The government is also proposing changes that would discourage small business owners from holding certain types of investments in the incorporated company. According to tax practitioners, business owners retain business earnings in the corporation to safeguard against economic downturns, secure bank financing and invest in other start-up companies.

 

Tax practitioners have confirmed that the proposed tax changes would result in higher combined corporate and personal taxes for business owners across the board and in many cases, small business owners would incur tax rates far greater than what an employee with a similar level of income would pay. 

 

The Coalition, which has doubled in size since August 31, is asking the federal government to review carefully the analyses of tax professionals across the country, take these proposals off of the table, and launch meaningful consultations with the business community to address any shortcomings in tax policy.

 

The Coalition for Small Business Tax Fairness is encouraging business owners and other concerned Canadians to contact their Members of Parliament and use the hashtags #unfairtaxchanges #taxesinéquitables on social media. For the full list of Coalition members, please visit smallbiztaxfairness.ca.  

 

For media enquiries or interviews, please contact:

Andy Radia
Media Relations Specialist
647-464-2814

 

What some are saying:

 

“The agriculture equipment manufacturing sector represents 12,000 Canadians and their families predominantly in rural areas; as entrepreneurs who have put their lives on the line to invest in and grow their family business, the sector consistently exports more than $1.8 billion of farm equipment to over 150 countries. The scope and complexity of the proposed tax changes puts a lot of this at stake, and we must fight to ensure that fairness prevails for our members.” — Leah Olson, President, Agricultural Manufacturers of Canada

 

“Franchisees are the backbone of the communities they serve, by employing people of all backgrounds, supporting local initiatives, and helping grow the economy. As business owners, they assume significant risk, but have been able to achieve success through hard work and support from family members. Simply stated, CFA believes the changes being proposed by the Minister will hurt Canadian franchisees.” — Ryan J. Eickmeier, Vice President, Government Relations & Public Policy, Canadian Franchise Association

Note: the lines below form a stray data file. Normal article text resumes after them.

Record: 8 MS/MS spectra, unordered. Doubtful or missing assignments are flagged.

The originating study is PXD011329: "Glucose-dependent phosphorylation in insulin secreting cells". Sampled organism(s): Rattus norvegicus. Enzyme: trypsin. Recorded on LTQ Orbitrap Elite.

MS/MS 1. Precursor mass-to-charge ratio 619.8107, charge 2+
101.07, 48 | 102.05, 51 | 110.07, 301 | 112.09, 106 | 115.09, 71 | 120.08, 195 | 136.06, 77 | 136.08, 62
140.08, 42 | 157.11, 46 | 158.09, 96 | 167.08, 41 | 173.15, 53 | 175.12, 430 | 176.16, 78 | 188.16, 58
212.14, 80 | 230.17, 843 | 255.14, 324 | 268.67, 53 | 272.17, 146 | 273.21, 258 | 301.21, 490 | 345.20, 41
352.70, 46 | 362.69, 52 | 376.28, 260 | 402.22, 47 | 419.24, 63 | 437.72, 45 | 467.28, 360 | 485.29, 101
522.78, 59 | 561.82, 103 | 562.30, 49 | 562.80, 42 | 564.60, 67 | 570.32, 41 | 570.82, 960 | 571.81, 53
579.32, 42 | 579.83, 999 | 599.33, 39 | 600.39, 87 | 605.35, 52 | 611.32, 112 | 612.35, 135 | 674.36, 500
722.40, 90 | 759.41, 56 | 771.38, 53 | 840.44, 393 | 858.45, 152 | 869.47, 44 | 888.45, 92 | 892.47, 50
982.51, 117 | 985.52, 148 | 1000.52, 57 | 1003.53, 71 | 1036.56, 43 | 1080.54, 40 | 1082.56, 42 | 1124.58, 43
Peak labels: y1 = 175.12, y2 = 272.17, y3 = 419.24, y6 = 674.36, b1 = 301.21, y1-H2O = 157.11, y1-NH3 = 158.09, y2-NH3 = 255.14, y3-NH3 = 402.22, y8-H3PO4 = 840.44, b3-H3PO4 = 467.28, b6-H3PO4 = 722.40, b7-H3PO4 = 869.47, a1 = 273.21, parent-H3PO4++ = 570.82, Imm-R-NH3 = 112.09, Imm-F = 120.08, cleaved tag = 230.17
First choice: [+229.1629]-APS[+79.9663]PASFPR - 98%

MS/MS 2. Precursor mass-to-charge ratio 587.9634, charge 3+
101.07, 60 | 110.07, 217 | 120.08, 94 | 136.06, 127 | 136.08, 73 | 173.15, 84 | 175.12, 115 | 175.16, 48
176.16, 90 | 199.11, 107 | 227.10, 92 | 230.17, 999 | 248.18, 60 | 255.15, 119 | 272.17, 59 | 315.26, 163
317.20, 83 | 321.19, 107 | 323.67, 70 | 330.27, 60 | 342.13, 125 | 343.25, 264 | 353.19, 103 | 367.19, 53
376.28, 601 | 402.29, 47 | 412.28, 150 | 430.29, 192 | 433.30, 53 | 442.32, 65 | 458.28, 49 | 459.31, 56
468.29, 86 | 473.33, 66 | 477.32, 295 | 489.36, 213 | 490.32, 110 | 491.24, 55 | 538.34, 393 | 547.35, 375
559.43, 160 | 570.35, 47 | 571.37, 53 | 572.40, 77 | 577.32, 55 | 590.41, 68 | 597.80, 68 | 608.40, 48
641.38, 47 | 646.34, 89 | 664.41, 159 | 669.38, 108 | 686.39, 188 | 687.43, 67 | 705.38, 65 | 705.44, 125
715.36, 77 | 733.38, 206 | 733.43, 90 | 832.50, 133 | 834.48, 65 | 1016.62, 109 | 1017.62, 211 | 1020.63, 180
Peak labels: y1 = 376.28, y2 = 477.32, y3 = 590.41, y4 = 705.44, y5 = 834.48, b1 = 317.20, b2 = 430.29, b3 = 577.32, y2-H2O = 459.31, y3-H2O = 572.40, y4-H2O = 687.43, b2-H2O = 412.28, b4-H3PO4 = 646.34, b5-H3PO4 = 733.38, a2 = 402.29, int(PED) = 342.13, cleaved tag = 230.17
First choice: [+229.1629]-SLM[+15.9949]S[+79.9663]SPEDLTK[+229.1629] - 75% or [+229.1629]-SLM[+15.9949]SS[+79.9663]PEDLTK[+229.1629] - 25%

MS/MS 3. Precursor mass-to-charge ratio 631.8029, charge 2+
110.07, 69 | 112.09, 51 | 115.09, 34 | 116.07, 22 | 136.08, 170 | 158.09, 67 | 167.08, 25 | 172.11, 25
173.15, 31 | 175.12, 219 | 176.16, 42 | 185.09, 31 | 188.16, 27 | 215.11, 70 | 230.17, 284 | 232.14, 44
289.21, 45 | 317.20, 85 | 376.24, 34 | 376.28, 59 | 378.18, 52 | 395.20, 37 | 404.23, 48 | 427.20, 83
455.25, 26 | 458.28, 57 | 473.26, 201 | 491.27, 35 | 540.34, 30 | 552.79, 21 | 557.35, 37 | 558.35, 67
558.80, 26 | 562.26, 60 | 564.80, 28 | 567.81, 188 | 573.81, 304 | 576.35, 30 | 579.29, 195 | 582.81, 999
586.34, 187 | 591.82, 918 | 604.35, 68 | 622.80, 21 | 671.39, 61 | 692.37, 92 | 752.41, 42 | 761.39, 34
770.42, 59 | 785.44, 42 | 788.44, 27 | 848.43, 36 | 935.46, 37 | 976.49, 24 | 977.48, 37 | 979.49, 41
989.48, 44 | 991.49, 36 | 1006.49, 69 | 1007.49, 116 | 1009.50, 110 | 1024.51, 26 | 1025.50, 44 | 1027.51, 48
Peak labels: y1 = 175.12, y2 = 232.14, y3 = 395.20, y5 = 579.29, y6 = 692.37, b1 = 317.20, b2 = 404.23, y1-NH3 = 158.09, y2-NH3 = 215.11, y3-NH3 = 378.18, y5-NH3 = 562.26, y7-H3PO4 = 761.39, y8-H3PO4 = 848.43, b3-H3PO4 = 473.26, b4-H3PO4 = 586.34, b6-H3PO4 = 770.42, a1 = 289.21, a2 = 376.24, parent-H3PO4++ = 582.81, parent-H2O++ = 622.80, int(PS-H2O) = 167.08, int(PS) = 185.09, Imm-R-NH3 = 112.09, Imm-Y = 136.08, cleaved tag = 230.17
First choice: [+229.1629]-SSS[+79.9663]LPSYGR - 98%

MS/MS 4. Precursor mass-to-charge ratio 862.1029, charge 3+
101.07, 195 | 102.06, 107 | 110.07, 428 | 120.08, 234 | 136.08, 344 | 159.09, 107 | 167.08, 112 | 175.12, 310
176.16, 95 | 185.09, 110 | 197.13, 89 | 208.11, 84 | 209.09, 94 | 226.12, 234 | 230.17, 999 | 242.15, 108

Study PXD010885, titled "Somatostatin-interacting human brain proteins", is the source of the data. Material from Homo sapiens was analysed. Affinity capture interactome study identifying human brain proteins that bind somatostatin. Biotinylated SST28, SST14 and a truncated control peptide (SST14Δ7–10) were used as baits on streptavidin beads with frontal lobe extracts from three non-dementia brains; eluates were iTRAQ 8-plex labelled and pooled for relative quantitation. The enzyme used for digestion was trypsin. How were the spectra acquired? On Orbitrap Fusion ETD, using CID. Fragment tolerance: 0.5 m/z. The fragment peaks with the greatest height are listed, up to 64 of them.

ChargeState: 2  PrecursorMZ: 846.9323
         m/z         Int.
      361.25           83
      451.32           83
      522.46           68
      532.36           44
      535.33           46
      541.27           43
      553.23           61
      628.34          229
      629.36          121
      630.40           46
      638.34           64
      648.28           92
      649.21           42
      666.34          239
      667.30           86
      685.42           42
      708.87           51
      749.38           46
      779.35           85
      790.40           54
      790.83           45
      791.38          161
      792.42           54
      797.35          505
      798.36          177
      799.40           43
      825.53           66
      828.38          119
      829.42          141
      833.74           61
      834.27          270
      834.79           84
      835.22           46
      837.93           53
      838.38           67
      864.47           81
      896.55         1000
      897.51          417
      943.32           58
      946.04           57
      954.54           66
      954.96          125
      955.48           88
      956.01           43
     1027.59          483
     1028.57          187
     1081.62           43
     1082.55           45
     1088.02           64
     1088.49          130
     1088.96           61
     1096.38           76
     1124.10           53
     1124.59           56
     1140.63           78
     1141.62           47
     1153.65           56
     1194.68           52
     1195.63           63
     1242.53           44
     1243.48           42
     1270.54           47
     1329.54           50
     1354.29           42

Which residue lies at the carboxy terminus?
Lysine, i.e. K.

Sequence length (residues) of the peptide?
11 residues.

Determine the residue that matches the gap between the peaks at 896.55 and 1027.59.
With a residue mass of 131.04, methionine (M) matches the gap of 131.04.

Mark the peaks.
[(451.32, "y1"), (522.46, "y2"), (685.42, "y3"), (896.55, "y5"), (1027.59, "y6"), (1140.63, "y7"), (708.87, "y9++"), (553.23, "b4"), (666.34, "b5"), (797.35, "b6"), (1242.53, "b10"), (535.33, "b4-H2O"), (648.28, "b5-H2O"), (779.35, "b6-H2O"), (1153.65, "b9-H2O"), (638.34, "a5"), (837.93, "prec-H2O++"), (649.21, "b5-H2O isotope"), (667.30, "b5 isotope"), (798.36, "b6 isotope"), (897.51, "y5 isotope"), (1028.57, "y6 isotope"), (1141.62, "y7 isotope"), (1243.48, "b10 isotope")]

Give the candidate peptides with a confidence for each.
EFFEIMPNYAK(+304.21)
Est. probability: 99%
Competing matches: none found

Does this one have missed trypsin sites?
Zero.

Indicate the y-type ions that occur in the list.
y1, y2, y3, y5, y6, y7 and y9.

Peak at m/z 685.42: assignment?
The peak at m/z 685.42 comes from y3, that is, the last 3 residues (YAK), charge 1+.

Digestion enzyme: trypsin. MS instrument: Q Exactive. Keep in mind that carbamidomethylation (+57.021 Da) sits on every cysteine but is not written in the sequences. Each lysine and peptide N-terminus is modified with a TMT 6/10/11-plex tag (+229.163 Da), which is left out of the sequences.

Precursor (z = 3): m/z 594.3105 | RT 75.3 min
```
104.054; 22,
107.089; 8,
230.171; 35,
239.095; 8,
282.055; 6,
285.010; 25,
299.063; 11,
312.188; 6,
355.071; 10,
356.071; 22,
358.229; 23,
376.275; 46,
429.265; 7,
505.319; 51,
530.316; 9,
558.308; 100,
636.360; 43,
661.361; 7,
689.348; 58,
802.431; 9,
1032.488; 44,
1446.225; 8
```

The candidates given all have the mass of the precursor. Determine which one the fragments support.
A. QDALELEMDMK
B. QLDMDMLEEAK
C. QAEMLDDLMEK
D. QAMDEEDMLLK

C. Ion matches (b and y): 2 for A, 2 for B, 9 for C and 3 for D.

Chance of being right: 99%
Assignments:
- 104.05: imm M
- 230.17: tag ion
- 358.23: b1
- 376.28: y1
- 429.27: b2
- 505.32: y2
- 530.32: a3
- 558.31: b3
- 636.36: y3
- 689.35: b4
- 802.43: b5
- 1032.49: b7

“The residential construction and renovation industry has always largely consisted of family-run businesses that help build the communities they operate and live in, many over several generations. These are hard-working Canadians trying to earn a middle-class living, hire local workers, and create a future for their families. The government’s proposed tax changes threaten the very existence of these businesses, posing a threat to small local companies in every community and the jobs they create.” —Kevin Lee, CEO, Canadian Home Builders’ Association

 

“We look forward to working with the Minister of Finance to ensure that any changes help secure the future of agriculture and not hinder it.” — Mark Wales, Chair of the Canadian Horticultural Council’s Business Risk Management Committee

 

“We are fully supportive of the government’s pledge to advance evidence-based policy-making. Our members are concerned that the government’s proposed changes to small business taxes are not sufficiently informed by the level of research, analysis and consultation required to ensure a full appreciation of the impacts this will have on Canadians - not just entrepreneurs and small business owners but also on the overall health of the Canadian economy and competitiveness in the short and long term.” — Leigh Harris, Vice Chair (Interim) National Board of Directors, CMC-Canada

 

“Canadian business families are scared, confused, and demoralized. Years of planning for business succession will potentially go up in smoke! And we’re being called tax cheats along the way. Canada can do better, we must do better—our economy depends on it.”— Allen S. Taylor, Chair, Family Enterprise Xchange

 

“These egregious proposed tax changes would negatively impact the family farm in ways that are both profound and complex. The federal government needs to reverse course on their ill-advised tax hike attack on our middle-class family farms. — Levi Wood, President of the Western Canadian Wheat Growers Association, grain farmer